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Lab Safety

Not all diazo compounds are hazardous

Study finds that the electronic nature of the compounds’ substituents plays a big role in the compound’s stability

by Leigh Krietsch Boerner
December 12, 2019 | A version of this story appeared in Volume 97, Issue 48

Three diazo compounds tested by the Bull group for thermal stability.
Three compounds chosen by the Bull group for detailed thermal decomposition data

Chemists can easily convert diazo compounds to carbenes or metal carbenes, which can then go on to participate in a wide range of powerful insertion chemistry. But diazo compounds can also explode when they rapidly decompose, giving off heat and nitrogen gas, making them potentially dangerous to work with. Exactly how dangerous has been hearsay for a long time, since there haven’t been any systematic studies on the hazards of these dinitrogen compounds. Now, along with scientists at GlaxoSmithKline, James Bull and coworkers from Imperial College London have assessed the stability of a number of diazo compounds (Org. Process Res. Dev. 2019, DOI: 10.1021/acs.oprd.9b00422). They found that not all diazo compounds are explosion hazards, and their stability depends on the nature of their substituents.

Bull’s group has worked with diazo compounds for many years and lamented the lack of published data on their stability. “These compounds are often a no-no for large-scale chemistries due to safety concerns with their perceived instability and explosivity,” he says. “The reality is that the stability of a diazo compound is highly substituent dependent, and we were interested in quantifying how structure affects thermal stability.”

To carry out that analysis, the researchers first synthesized 44 diazo compounds with a range of substituents. They then performed differential scanning calorimetry (DSC) on the compounds to find the temperature at which they decomposed. That value provides an estimate of the temperature a molecule reacts, with low temperatures indicating low stability and high ones indicating high stability. But DSC doesn’t capture the whole thermal picture, says Sebastian Green, a PhD student in Bull’s group. The decomposition reaction of the diazo compound could happen at a lower temperature than DSC can detect, he says. So the group got further thermal data on three model compounds (shown) using accelerating rate calorimetry, which is a more precise technique. The group then used the thermal data to estimate the compounds’ impact sensitivity, which is another indication of a material’s explosive potential.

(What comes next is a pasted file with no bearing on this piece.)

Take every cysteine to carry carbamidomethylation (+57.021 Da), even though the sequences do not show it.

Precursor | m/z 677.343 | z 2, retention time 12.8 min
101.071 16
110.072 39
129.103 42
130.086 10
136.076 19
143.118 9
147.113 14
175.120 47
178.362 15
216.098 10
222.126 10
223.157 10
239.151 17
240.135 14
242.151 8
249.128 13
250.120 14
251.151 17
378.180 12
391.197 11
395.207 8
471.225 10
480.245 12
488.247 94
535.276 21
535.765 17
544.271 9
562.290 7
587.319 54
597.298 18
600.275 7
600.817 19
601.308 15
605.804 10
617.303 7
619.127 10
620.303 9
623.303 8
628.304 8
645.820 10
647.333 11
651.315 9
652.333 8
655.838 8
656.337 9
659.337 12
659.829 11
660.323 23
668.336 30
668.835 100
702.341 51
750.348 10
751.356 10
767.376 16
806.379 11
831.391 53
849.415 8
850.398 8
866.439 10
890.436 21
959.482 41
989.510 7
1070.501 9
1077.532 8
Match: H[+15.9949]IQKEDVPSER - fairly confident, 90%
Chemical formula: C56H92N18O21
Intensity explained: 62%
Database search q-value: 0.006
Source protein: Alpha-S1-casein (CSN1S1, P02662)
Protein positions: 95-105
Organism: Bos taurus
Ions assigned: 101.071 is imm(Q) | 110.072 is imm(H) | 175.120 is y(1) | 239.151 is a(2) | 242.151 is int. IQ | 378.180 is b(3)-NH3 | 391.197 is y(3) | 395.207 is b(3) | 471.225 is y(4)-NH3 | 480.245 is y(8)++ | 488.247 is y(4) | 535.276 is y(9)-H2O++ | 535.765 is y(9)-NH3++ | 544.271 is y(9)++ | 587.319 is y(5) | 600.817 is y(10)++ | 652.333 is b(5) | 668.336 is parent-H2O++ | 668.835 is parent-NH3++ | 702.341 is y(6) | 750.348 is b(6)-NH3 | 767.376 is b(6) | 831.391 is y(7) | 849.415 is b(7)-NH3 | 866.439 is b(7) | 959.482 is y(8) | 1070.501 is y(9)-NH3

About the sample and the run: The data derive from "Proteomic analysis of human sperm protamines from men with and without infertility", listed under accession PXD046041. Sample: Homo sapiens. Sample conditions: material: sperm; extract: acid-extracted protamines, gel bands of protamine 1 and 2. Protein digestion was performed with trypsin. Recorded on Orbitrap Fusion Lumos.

What the researchers found was similar to what they were expecting in terms of the effect of substituents on stability, Green says. Diazo compounds react to form N2 gas and a highly reactive carbene. Anything that can increase reactivity of the resulting carbene can in turn stabilize the diazo compound. For example, electron-withdrawing substituents tend to lead to greater stability, Green says.

Anita Maguire, an organic chemist at University College Cork who often works with the pharmaceutical industry, called the study welcome, useful, and timely. “While diazo compounds are versatile synthetic reagents, their use at large scale is avoided due to safety concerns,” she says. She thinks the data could open up opportunities for industry to consider the use of the reagents at large scale.

For Green, the lesson of the study is that diazo compounds are “just another important tool in the tool kit that shouldn’t be disregarded out of hand.”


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